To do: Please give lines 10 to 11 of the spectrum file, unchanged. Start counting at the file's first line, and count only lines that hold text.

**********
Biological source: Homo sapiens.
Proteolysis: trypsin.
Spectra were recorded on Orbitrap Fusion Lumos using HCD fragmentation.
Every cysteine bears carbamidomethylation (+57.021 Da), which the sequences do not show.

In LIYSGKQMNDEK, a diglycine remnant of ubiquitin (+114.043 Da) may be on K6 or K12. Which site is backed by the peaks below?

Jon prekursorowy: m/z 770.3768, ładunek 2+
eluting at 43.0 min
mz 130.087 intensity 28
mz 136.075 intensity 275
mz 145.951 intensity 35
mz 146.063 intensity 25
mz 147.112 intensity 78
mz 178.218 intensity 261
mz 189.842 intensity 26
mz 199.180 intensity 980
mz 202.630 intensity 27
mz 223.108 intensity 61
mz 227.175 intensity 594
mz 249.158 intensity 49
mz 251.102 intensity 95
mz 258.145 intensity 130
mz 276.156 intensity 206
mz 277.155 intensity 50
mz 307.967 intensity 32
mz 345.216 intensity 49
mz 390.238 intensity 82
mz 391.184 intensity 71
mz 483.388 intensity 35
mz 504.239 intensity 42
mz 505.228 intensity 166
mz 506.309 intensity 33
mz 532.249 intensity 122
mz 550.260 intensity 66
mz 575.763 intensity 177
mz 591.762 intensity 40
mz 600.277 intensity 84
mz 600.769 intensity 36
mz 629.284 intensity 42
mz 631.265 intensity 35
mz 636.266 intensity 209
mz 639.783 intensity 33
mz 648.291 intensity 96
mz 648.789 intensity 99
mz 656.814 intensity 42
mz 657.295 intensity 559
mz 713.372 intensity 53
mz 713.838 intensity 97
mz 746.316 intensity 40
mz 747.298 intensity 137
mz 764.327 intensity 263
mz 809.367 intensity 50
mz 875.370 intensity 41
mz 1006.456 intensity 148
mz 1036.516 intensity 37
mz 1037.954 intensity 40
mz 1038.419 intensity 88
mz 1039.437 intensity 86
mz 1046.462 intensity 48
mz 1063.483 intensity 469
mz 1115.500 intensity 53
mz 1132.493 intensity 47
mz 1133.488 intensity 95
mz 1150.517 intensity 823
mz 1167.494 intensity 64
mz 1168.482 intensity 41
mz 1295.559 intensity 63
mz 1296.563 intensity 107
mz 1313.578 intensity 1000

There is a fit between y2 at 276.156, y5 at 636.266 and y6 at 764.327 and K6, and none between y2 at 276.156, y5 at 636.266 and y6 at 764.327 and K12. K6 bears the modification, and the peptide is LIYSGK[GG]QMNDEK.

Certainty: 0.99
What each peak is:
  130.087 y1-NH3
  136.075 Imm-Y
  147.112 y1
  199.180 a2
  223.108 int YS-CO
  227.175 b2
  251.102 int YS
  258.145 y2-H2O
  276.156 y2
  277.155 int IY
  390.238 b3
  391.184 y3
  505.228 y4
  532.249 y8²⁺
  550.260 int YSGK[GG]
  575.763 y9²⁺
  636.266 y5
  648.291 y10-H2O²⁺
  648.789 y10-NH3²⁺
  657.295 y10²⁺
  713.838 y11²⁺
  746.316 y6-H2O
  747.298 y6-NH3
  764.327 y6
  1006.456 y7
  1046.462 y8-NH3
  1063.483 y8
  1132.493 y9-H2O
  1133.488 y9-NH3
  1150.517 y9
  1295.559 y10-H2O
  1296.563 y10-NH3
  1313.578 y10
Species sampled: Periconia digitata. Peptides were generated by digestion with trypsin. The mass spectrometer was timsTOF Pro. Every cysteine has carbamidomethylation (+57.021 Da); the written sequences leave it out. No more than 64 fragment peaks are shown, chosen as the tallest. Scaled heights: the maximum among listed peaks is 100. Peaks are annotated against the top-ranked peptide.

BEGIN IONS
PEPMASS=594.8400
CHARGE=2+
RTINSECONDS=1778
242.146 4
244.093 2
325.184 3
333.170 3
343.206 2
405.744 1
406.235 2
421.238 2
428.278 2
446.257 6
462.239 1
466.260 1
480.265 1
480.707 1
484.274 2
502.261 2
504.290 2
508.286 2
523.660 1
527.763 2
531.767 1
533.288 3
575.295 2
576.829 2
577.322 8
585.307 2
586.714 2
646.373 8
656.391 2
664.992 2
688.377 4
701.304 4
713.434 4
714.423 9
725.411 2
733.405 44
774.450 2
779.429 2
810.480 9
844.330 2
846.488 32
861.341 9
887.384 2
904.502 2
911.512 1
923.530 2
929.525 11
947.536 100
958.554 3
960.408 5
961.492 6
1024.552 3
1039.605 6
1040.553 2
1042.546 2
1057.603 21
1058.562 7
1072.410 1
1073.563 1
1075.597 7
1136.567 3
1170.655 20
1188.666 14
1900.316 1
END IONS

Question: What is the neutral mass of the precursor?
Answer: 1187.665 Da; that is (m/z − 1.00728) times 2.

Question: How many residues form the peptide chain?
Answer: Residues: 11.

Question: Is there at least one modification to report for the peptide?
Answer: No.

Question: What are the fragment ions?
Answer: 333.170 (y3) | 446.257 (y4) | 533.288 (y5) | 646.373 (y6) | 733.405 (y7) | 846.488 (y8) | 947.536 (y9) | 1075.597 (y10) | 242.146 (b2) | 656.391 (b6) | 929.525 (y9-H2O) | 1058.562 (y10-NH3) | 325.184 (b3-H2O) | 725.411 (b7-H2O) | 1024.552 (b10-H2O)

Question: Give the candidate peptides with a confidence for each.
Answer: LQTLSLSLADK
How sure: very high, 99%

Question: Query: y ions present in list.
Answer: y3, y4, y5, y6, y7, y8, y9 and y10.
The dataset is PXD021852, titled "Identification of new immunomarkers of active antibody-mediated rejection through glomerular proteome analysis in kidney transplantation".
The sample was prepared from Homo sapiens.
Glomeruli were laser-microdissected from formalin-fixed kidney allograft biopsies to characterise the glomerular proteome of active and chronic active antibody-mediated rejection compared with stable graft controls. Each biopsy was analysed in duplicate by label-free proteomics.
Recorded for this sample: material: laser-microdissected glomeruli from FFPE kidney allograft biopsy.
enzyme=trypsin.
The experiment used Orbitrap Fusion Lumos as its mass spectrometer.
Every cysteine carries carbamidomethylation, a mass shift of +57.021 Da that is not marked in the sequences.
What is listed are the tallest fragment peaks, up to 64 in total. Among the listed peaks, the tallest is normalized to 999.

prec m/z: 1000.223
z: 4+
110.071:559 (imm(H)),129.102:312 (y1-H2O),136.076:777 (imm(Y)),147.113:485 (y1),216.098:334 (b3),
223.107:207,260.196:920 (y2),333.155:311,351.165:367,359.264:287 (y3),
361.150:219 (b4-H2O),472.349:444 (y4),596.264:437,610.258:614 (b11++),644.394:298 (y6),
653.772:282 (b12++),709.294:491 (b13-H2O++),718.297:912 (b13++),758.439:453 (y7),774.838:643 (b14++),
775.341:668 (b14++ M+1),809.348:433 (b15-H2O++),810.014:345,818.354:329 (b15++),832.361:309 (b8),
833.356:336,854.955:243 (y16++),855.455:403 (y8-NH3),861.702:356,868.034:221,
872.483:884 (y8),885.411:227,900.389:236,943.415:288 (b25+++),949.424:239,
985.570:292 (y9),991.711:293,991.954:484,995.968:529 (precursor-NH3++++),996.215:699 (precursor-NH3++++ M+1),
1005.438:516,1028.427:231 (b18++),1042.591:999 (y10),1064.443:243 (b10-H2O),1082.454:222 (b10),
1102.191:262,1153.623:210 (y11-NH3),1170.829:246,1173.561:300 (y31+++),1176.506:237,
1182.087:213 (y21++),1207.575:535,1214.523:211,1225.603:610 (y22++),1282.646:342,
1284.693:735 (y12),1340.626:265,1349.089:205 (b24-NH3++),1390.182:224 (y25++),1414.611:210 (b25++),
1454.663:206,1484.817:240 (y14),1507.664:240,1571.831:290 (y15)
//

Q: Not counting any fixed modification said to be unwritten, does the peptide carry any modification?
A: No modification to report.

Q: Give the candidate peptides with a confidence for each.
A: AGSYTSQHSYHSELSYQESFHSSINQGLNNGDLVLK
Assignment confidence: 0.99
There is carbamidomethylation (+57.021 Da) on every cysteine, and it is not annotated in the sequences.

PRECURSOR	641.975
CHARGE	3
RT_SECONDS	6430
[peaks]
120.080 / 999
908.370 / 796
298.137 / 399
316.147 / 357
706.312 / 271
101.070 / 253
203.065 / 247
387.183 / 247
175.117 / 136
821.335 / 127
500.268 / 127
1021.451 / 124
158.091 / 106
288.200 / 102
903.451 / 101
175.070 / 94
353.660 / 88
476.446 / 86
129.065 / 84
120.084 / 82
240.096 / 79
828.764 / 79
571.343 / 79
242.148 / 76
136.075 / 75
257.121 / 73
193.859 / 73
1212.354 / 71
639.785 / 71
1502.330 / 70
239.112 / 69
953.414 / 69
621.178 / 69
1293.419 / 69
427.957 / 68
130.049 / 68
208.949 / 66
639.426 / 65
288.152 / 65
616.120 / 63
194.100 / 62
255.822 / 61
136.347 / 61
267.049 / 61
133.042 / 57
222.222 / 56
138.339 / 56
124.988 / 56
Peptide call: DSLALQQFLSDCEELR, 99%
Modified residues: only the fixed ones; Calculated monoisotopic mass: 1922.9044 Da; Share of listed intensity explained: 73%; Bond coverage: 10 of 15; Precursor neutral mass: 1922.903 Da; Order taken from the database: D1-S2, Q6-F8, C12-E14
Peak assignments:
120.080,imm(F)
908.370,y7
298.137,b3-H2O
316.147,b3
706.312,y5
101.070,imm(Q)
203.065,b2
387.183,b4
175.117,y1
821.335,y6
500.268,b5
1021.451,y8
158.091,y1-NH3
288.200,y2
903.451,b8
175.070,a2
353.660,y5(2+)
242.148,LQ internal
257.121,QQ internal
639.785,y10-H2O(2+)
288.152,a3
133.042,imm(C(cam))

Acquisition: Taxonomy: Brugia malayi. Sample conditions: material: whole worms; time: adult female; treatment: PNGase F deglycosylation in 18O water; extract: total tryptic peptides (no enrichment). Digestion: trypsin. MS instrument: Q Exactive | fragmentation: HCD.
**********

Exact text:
mz 145.951 intensity 35
mz 146.063 intensity 25